[Oisf-users] Tuning Suricata Inline IPS performance

Eric Leblond eric at regit.org
Tue Nov 22 20:48:40 UTC 2011


Here's a list of things you can do to improve performance:
      * use multiple queues: you can then use the multithreading
        capability of your boxe and avoid some per-cpu lock.
      * Increase netfilter queue length: you will then be able to resist
        better to any burst effect
      * Uses NFQ in worker mode: this mode were one thread does all the
        work since capture to decision should be the most efficient for
        NFQ (currently not in official tree, see patch provided).

Let's you've got a multicore system with 4 CPUs.

On Netfilter side:
	iptables -A FORWARD -j NFQUEUE --queue-balance 0:3

This will balance the packet between queue 0 to 3 with per-connection
load-balancing. Please note that in this case your injection tool must
be multi connection aware.

Increase max_pending_packets in suricata.yaml to a decent value like
1000 (this will use "some" memory).

Start suricata with:
	suricata -c suricata.yaml -q 0 -q 1 -q 2 -q 3

If you are able to compile a suricata on your system, you can use
current git tree, apply the attached patch and run:
	suricata -c suricata.yaml -q 0 -q 1 -q 2 -q 3 --runmode workers

Next thing that can also be done is to work on cpu affinity to
synchronize CPU used for capture and treatment in Suricata.

Please let us know how things are improving with that.


On Mon, 2011-11-21 at 17:48 -0800, Hariharan Thantry wrote:
> Hi Victor,
> I think this is not necessarily because of Suricata itself, but by the
> use of iptables/NFQUEUE in a purely bridged environment. (The Suricata
> IPS does not have an IP address for the bridge).  I used the very
> simple NFQUEUE user space
> handler http://www.netfilter.org/projects/libnetfilter_queue/doxygen/nfqnl__test_8c_source.html, stopped Suricata, and kept the following iptables entry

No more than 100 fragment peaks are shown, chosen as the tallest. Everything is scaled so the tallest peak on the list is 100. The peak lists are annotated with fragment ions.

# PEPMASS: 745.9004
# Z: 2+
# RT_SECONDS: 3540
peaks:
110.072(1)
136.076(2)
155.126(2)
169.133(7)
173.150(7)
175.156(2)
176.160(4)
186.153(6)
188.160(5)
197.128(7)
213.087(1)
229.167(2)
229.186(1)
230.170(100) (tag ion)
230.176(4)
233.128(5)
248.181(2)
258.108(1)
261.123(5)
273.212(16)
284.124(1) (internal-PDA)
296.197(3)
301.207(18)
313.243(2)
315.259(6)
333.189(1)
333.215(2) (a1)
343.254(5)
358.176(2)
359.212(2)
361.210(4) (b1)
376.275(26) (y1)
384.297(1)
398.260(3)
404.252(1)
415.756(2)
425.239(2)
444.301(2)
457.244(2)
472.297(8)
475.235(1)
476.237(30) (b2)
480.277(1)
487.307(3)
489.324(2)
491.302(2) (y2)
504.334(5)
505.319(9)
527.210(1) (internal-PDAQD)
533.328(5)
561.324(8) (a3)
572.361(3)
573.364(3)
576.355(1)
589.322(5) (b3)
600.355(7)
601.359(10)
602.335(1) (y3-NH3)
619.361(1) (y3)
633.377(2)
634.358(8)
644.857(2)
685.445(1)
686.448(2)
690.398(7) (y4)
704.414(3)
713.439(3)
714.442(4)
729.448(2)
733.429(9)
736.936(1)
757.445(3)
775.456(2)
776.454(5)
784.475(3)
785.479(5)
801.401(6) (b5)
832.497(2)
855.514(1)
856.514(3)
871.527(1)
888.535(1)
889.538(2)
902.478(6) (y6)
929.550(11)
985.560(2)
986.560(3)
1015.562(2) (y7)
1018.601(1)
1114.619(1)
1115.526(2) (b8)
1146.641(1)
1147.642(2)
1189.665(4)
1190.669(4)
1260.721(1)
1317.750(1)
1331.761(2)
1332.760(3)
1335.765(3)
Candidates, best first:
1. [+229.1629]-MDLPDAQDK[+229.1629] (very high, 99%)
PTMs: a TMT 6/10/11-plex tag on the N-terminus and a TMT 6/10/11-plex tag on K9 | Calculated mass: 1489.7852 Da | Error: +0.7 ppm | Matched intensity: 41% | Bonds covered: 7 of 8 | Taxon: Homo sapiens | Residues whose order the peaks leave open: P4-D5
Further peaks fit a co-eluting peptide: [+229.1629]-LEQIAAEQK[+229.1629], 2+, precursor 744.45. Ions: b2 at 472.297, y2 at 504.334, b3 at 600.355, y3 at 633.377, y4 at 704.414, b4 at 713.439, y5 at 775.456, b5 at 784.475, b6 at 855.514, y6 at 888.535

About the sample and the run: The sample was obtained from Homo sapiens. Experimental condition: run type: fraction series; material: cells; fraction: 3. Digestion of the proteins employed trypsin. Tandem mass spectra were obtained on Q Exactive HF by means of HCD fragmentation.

> $ sudo iptables -A FORWARD -j NFQUEUE --queue-num 0
> and used the above program (which just puts the packet back out) on my
> bridge machine, and observed the same throughput speeds (~ 400 Kbps)
> using iperf. (Only a single connection activated)
> Interestingly, when I used ebtables, and its handler
> (ulog) http://ebtables.sourceforge.net/examples/basic.html#ex_ulog,
> with the ebtables FORWARD chain I observed near line rate speeds (>
> 9Gbps)
> $sudo ebtables -A FORWARD --ulog-nlgroup 1
> The major difference that I can see between the two handlers, is that
> in the case of NFQUEUE, the whole packet payload is actually copied
> into user space, while for the test_ulog it isn't. I tried with the
> NFQNL_COPY_META as well, and the speeds for that was ~ 2Mbps.
> I know this isn't an iptables/ebtables forum, but wondering if anyone
> can throw some light on this? I read this document
> here: http://ebtables.sourceforge.net/br_fw_ia/br_fw_ia.html, and this
> figure
> here http://ebtables.sourceforge.net/br_fw_ia/PacketFlow.png seems to
> suggest that the bridged packets do indeed go through the iptables
> filter table FORWARD chain...., so clearly, there is something that I
> don't have a handle on. My CPU utilization is pretty low ( ~ 8%), so
> that clearly isn't the issue here....
> Thanks,
> Hari
> On Mon, Nov 21, 2011 at 10:37 AM, Victor Julien <victor at inliniac.net>
> wrote:
>         On 11/21/2011 09:00 AM, Hariharan Thantry wrote:
>         > When I turn on Suricata (latest 1.1 release version), with
>         the defaults,
>         > the speeds range between 350kbps-1Mbps (using emerging
>         threats ruleset).
>         Those numbers are way to low. I run a 8k ruleset in nfq mode
>         on an Atom
>         N270 and it easily keeps up with 12mbit (which is my internet
>         connection). So on that hardware you should see much better
>         speeds.
>         Do you see one of the threads hit 100% all the time?
>         How many rules are you using? And are you using the specific
>         Suricata ET
>         version?
>         --
>         ---------------------------------------------
>         Victor Julien
>         http://www.inliniac.net/
>         PGP: http://www.inliniac.net/victorjulien.asc
>         ---------------------------------------------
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Eric Leblond 
Blog: http://home.regit.org/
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